[lit-ideas] Re: Sunday Poem

  • From: Jlsperanza@xxxxxxx
  • To: lit-ideas@xxxxxxxxxxxxx
  • Date: Sun, 21 Oct 2007 11:29:35 EDT

Excellent poem, Lawrence Helm
>"To subjugate the enemy's army without doing battle is the highest  of

This sounds _very_ interesting. I was wondering, is it from some quote I  can 
find in the Loeb Classical Library (I'm collecting those many volumes) More  
on this below. 
>What is this?
>Cloaked as she was
>And frowning -  How
>I wondered could
>I find out what
>Or why without  asking;
>So I did.  What?
>Which of course
>Made it  worse.                                                 
>She took implements
>From her purse
>And used them  tactically.
>I tried to recall Sun Tzu
>But it was all a  blur.
>I looked about
>Frantically for cover.
>She stood  strategically
>Blocking the door
>Dabbing at tears
>With a  tissue.
>I was doomed.

I think, foreigner as I am, I get the main gist. The female enemy is  
desplying a 'tactic' (Gk. 'taktika', related to Latin 'positio'). I wonder  
when that 
verb gained a military (not just 'army') connotation.
Then the poet uses the same female 'enemy' (obviously in the _offensive_,  
attacking role) as displaying _strategies_. Here the etymology is clearer. It's 
from Gk. 'strategos', 'an army (or a navy) general. This strictly  relates to 
what the classics (or was it Napoleon -- or the Prussians)  referred to the 
"art of war" -- where 'art' was understood in pretty much the  same way as the 
'seven liberal arts'. 
So the point is that the enemy is in the offense (or defense?  displaying 
items from the purse strategically -- they say 'war' is always a  chain 
of action and reaction).
And following the epigraph, the other point is that no battle has been  
_offered_ or done, thus, there has been no 'victory' or 'doom' _in the field_,  
just with _diplomacy_. 
And it is here where I think L. Helm's displays this level of paradoxical,  
poetic imagery. When we speak of 'enemy' we usually think it in terms of 'doing 
 battle' for which, the 'art of war' declares, we have to 'declare' war. Note 
 that the epigraph mentions 'enemy's _army_', not just 'enemy', where the  
'army'  is the display of force _prepared_ to do 'battle'. There is  subtlety 
the use of 'subjugate' (cognate with Anglo-Saxon, 'yoke' I would  think) -- 
and 'excellence', which I take to come from the Greek source of the  epigraph, 
as being a translation of the Achillean (via Peleus) concept of  'arete'. 

>"To subjugate the enemy's army without doing battle is the highest  of

Yet, I'm questioning the dictum. If held as a desideratum, it will be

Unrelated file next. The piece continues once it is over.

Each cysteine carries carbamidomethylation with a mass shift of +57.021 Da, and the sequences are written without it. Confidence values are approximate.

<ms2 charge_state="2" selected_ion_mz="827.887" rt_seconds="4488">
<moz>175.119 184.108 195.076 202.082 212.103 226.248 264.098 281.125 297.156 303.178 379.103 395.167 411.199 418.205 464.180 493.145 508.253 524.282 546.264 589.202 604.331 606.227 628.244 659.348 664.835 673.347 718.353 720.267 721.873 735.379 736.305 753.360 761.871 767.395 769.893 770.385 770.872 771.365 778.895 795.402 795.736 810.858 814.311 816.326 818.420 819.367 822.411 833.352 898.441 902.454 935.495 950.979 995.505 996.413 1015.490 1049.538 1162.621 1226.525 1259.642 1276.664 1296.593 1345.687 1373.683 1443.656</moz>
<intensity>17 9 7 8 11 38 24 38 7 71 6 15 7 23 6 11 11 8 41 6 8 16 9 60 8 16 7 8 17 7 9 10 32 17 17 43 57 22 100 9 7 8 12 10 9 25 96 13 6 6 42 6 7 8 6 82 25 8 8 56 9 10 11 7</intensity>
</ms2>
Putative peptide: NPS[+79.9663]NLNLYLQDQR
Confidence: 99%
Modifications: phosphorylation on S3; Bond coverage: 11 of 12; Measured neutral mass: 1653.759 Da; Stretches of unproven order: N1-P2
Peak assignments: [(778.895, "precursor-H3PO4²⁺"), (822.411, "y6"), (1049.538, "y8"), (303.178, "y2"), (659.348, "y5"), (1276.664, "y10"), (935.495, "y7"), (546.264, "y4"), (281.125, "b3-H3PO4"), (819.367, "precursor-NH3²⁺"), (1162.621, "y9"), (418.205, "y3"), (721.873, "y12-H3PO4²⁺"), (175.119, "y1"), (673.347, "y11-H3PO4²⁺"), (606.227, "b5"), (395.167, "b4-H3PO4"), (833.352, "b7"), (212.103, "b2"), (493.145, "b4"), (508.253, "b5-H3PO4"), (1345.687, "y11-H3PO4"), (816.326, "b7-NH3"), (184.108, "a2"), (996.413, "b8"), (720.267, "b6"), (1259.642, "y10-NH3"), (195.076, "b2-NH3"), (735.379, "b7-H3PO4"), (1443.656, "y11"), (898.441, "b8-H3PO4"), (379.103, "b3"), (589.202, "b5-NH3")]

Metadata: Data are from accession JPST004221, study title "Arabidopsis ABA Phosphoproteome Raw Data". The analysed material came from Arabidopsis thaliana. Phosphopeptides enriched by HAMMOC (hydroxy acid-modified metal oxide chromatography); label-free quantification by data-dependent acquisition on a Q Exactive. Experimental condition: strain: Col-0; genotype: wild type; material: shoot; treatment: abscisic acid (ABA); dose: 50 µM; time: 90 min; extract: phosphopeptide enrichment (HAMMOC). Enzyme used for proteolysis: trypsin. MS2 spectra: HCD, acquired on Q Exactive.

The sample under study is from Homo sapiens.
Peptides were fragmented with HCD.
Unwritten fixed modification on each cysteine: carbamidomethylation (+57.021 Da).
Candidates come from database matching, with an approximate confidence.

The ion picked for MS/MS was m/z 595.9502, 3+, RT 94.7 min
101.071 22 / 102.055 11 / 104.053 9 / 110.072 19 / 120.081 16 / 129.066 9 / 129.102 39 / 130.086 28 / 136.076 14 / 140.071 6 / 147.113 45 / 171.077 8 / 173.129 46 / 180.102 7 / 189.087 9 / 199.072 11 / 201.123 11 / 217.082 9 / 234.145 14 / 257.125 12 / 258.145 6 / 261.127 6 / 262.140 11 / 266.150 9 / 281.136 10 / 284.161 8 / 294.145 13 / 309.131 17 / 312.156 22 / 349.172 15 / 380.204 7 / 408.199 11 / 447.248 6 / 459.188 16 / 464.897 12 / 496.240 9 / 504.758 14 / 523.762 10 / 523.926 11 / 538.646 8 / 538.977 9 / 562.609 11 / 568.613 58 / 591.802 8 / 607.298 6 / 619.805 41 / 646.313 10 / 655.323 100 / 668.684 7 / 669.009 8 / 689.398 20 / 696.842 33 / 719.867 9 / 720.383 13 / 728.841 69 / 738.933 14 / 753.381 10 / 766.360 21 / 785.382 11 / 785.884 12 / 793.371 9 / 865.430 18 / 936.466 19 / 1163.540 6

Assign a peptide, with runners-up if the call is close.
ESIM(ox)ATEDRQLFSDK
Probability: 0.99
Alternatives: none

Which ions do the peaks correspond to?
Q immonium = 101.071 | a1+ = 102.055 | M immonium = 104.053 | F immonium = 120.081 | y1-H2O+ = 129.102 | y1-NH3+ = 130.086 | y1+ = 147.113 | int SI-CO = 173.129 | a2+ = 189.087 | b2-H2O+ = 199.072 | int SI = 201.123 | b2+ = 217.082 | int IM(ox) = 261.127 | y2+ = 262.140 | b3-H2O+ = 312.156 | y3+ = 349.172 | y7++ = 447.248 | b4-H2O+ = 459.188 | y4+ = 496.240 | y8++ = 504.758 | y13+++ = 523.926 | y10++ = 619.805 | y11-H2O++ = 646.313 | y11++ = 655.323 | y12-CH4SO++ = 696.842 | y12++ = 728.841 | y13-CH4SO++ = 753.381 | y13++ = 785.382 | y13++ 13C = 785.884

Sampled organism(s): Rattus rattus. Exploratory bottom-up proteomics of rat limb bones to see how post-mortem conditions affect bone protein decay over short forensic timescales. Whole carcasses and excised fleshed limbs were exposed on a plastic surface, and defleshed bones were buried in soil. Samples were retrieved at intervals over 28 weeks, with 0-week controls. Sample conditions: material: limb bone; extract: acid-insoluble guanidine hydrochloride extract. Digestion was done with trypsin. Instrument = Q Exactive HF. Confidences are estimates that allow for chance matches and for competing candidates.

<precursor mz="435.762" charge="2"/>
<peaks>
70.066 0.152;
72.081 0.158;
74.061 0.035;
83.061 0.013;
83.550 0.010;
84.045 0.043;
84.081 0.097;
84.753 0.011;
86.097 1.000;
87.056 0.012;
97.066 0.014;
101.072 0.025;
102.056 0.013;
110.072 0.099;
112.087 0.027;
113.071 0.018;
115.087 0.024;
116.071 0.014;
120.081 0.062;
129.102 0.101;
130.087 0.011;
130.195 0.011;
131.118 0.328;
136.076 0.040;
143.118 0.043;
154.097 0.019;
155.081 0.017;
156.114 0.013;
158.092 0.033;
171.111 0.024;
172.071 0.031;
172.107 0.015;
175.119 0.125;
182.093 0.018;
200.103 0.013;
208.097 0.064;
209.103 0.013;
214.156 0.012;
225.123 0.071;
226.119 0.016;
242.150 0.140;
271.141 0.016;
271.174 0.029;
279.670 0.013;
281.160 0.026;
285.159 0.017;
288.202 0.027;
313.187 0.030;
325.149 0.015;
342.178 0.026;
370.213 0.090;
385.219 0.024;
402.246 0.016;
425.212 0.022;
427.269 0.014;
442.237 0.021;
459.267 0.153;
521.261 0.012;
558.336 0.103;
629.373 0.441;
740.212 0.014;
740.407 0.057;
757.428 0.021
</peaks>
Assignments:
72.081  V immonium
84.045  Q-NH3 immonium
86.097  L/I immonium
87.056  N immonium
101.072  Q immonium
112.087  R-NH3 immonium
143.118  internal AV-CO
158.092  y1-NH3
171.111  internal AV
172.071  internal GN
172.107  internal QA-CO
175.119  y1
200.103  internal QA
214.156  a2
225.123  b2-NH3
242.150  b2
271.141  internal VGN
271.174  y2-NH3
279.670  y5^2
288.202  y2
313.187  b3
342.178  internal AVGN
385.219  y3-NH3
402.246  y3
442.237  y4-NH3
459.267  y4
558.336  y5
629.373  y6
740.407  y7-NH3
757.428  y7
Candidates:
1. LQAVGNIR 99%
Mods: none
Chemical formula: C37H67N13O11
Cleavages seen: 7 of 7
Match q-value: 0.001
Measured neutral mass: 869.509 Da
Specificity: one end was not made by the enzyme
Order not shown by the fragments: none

welcome by the pacifists. But I was recently reading about the appeal (in  the 
construction of that thing we call 'masculinity') that war has.  One big 
is Mrs. Thatcher, and, masculinity 'studies' have a  problem with her. But 
here is what I read from G. Dawson's book on 'soldier  heroes'. He is 
recollecting the "Falklands War" (England -- or UK --  against Argentina). A 
'war' which 
has never been 'declared' incidentally,  making it the sneakiest of events):
"Of particular interest to me was the INTENSE FASCINATION and EXCITEMENT  
[which Dawson later explains in terms of Kleinian sublimation] generated for 
AND BOYS by *the military side of the war*." (p. 3). 
It's not easy to see what Dawson really means, but in another context, when  
he is explaining the 'wars in India', she retrieves a comment from one  
'history teacher':
There seems to be an 'educational' side to 'war'. If we are having war in  
Rajastan, and Bihar', then the educational side to it is that the  fellow 
countrymen will be made aware of where those places are, and put  "Rajastan" 
"Bihar" on the map. This obviously applies to the "Falklands".  Dawson writes:
"[War narratives -- where the enemy is subjugated with doing battle in some  
exotic land or even on the Channel, or even in the fields of Leicester for the 
 War of the Roses. JLS] adopt an expressly _educational_ stance. J. S. Banks  
offers his [war narrative] "in the hope of interesting young readers in  ..." 
that part of the world were the battle was being done. F. M. Holmes notes  
the "fast passing away' of 'popular ignorance and indifference' concerning  
world geography. L. Taylor, addressing boy readers, suggests they find [the  
battle sites] on the map."
Then there is the case of armour and swords and everything that D. Ritchie  
has studied with detail. Armour almost _makes_ a warrior (cf. Iliad and the  
lost of Achilles's identity when he allowed Patroclus to _wear_ his armour --  
and cfr. the madness of Ayax when he failed to win the armour on Achilles's  
L. Helms seems to quote:
>"To subjugate the enemy's army without doing battle is the highest  of

Now the implication of 'doing battle' is that  there will be deaths -- on 
possibly both sides. And I will be more than  curious to know what historian, 
war-tactician, or politician said that."  Churchill? Bush?
My favourite Churchill quote of recent, is "I will make them [it's not  clear 
who 'they' are] learn English, have Latin as a rigour, and Greek as a  
treat'. I love the idea of a Greek treat (or trick).
Happy Halloween.


J. L. Speranza,

Buenos Aires, Argentina. 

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